Vol. 10, No. 2 May 2006
Statistics on Child Sexual Abuse in the U.S.
The National Clearinghouse on Child Abuse and Neglect recognizes that the statistics we have for child maltreatment are vast underestimates, since most abuse and neglect never comes to the attention of state agencies. Nevertheless, the following can help us understand the scope and nature of child sexual abuse:
In 2003, the National Child Abuse and Neglect Data System reported 78,188 victims of sexual abuse in the U.S. (USDHHS, 2005). This is a rate of 1.2 per 1,000 American children (Douglas & Finklehor, 2005).
In 2003 sexual abuse accounted for 10% of all confirmed child maltreatment cases in the U.S. (USDHHS, 2005). In North Carolina that year, sexual abuse accounted for 3.46% of all maltreatment substantiations (NCDSS, 2006). Although we do not know the percentage, the number of children in foster care in North Carolina who have been sexually abused is likely MUCH higher than 10%.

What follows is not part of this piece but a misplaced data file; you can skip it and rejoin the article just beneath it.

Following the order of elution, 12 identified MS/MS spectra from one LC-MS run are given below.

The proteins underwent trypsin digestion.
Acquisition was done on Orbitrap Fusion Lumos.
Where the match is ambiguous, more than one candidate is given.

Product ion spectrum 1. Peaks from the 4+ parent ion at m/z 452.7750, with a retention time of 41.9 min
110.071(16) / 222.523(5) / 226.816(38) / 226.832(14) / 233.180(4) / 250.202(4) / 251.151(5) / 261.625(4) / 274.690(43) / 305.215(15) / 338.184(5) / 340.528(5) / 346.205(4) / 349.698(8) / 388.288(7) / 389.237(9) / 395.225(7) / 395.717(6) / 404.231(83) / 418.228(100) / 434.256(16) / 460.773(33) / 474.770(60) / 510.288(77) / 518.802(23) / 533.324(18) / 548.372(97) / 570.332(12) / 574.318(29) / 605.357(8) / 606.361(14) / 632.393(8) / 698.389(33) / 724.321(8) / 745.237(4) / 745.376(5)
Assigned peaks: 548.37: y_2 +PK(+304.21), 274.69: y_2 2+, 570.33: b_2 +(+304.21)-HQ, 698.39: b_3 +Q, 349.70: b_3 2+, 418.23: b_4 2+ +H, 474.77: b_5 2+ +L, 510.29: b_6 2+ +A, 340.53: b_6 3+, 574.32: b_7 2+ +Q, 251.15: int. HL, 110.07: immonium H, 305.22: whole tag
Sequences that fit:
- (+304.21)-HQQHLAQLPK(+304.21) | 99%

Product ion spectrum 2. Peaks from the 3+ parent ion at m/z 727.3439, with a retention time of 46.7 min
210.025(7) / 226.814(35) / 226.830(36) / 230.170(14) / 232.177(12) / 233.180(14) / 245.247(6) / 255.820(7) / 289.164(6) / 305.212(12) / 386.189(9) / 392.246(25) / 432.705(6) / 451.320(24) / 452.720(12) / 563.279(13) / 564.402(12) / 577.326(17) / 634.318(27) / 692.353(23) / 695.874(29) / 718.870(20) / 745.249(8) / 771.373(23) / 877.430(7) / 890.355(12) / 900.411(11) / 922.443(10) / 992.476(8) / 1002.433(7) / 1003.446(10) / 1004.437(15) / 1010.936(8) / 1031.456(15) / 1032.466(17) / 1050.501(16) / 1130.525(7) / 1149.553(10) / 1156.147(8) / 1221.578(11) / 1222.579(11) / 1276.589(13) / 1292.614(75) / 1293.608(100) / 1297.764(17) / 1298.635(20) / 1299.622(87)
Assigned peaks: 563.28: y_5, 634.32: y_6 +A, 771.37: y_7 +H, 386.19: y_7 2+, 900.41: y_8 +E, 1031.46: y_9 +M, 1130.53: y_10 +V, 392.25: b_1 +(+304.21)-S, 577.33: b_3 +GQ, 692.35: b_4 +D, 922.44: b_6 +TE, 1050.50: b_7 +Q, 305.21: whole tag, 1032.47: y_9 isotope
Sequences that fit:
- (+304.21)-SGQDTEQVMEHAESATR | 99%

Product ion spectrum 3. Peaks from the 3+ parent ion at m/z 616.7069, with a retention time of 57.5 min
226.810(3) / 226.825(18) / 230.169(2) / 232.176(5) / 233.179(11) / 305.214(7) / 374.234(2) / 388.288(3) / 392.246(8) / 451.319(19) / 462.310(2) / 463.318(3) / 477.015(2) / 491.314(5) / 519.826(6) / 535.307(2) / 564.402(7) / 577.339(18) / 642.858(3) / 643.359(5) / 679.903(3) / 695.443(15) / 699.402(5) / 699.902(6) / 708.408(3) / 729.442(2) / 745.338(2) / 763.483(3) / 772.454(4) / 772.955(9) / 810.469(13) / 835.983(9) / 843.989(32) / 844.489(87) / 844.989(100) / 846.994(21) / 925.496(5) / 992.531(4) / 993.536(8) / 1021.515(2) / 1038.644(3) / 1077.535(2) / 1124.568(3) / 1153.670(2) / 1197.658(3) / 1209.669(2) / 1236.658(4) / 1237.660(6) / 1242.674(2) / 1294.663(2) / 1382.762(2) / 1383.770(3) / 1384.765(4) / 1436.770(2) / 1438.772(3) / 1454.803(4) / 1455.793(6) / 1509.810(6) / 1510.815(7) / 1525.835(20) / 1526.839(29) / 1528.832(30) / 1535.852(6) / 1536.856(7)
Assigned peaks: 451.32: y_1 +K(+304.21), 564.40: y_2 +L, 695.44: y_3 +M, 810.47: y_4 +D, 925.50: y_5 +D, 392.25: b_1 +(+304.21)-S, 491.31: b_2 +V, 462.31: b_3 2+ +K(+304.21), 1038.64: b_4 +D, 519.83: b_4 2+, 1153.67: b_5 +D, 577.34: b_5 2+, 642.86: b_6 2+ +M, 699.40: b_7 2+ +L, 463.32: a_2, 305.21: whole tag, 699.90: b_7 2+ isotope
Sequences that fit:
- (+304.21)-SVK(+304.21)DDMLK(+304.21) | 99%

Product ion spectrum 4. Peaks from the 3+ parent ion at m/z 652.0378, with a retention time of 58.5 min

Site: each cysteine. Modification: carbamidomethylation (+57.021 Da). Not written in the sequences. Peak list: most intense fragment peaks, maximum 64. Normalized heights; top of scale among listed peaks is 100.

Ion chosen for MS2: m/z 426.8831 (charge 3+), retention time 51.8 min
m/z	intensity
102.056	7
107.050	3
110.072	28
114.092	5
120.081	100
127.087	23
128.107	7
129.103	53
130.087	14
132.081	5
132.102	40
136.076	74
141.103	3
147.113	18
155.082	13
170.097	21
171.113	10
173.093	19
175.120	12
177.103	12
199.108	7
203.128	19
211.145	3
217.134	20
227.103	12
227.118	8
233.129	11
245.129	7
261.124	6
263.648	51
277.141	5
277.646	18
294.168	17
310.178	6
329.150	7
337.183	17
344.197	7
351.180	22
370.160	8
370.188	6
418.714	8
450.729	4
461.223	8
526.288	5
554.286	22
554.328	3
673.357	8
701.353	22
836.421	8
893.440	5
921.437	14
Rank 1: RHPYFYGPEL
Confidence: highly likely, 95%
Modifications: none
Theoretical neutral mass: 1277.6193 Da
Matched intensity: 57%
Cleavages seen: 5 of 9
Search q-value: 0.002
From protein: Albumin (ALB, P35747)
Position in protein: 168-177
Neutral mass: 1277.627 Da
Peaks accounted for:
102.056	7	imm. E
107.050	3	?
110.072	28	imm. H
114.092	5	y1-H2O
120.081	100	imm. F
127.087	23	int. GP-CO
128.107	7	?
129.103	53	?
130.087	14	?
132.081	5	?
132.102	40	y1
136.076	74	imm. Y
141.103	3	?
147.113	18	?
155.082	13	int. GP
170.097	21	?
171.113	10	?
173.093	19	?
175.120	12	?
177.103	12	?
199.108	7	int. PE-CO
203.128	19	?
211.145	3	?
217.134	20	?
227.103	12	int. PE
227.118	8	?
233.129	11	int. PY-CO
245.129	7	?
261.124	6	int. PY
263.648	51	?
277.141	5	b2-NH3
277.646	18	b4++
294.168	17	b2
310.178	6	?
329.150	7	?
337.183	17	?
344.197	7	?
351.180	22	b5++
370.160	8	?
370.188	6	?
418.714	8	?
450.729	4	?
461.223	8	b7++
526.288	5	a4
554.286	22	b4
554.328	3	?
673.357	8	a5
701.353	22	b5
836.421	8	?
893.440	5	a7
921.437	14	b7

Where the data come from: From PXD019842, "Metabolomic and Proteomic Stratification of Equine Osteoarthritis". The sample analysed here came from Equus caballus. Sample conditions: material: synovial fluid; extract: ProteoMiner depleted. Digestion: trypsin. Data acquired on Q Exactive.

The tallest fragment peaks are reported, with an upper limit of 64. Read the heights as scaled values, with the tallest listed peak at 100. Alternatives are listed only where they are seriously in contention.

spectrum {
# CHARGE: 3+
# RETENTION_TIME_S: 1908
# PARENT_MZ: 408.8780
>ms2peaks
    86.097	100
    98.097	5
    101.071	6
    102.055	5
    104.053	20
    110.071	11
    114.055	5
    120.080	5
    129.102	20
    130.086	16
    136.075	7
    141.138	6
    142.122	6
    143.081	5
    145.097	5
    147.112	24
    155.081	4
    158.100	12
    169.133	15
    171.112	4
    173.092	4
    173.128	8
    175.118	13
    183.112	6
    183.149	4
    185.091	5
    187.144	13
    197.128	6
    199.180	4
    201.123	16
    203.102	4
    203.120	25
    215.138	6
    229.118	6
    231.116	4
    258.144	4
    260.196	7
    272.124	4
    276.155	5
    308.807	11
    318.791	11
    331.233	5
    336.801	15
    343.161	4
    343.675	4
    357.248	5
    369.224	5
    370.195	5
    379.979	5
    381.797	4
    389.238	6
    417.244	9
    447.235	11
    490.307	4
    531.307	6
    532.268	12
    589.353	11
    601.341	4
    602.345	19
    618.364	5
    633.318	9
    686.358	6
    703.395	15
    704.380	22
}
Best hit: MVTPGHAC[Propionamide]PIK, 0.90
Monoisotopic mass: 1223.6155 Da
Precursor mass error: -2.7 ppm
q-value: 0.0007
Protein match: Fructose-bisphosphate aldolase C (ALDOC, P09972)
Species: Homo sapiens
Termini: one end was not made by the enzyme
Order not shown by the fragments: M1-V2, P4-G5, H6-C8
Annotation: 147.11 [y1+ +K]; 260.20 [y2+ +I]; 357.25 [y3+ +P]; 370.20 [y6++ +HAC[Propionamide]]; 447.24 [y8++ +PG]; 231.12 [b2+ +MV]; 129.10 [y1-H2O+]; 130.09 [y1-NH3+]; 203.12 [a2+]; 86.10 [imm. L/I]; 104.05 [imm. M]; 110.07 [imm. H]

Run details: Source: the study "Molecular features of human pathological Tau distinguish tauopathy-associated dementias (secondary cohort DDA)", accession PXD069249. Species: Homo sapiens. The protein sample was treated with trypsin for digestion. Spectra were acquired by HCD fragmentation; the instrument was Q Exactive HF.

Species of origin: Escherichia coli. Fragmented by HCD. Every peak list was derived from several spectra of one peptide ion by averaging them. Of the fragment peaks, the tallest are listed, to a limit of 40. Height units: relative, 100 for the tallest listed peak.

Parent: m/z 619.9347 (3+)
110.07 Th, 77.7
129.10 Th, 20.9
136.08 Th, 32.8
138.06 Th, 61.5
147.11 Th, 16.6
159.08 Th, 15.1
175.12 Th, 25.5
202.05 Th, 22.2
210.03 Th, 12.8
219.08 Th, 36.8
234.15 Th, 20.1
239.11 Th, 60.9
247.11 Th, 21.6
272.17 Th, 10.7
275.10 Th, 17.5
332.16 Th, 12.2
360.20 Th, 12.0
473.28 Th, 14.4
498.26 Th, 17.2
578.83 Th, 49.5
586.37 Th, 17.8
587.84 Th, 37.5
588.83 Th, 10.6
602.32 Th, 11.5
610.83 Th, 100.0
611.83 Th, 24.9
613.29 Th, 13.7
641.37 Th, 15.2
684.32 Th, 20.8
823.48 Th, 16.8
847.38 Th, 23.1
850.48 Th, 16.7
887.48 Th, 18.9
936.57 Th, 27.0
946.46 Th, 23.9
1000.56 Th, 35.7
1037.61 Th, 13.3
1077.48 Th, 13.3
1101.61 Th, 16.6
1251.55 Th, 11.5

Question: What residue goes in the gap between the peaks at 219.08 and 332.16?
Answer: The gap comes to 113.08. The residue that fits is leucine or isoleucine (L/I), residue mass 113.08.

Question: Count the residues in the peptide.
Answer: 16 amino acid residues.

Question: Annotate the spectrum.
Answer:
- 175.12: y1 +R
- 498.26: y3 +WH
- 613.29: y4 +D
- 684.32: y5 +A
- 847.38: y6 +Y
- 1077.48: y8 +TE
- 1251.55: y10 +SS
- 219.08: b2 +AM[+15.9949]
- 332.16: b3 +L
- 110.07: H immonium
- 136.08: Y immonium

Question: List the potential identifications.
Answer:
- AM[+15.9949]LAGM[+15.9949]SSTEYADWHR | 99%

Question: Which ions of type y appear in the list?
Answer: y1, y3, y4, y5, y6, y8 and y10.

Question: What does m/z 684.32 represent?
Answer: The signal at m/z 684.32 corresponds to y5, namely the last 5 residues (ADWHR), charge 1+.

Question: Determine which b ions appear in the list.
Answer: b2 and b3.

Between 1992 and 2000 the annual number of substantiated sexual abuse cases dropped from 149,800 to 89,355, a 40% decline. Researchers believe a real decline, as opposed to changes in reporting trends or data collection, is responsible for this drop (Finklehor & Jones, 2004).
Girls are sexually abused three times more often than boys (Sedlak & Broadhurst, 1996).
Children of all ages are at risk, though teens may be at higher risk (Douglas & Finklehor, 2005).
Sexual abuse is commonly associated with other family problems, such as parental alcoholism, parental rejection, and parental marital conflict (Douglas & Finklehor, 2005).
More than 90% are men (Douglas & Finklehor, 2005). However, some believe sexual abuse by women is underreported. Offenders are most often acquaintances (approximately 50%) followed by family members (approximately 25% to 33%) and strangers (7% to 25%) (Douglas & Finklehor, 2005).
Copyright © 2006 Jordan Institute for Families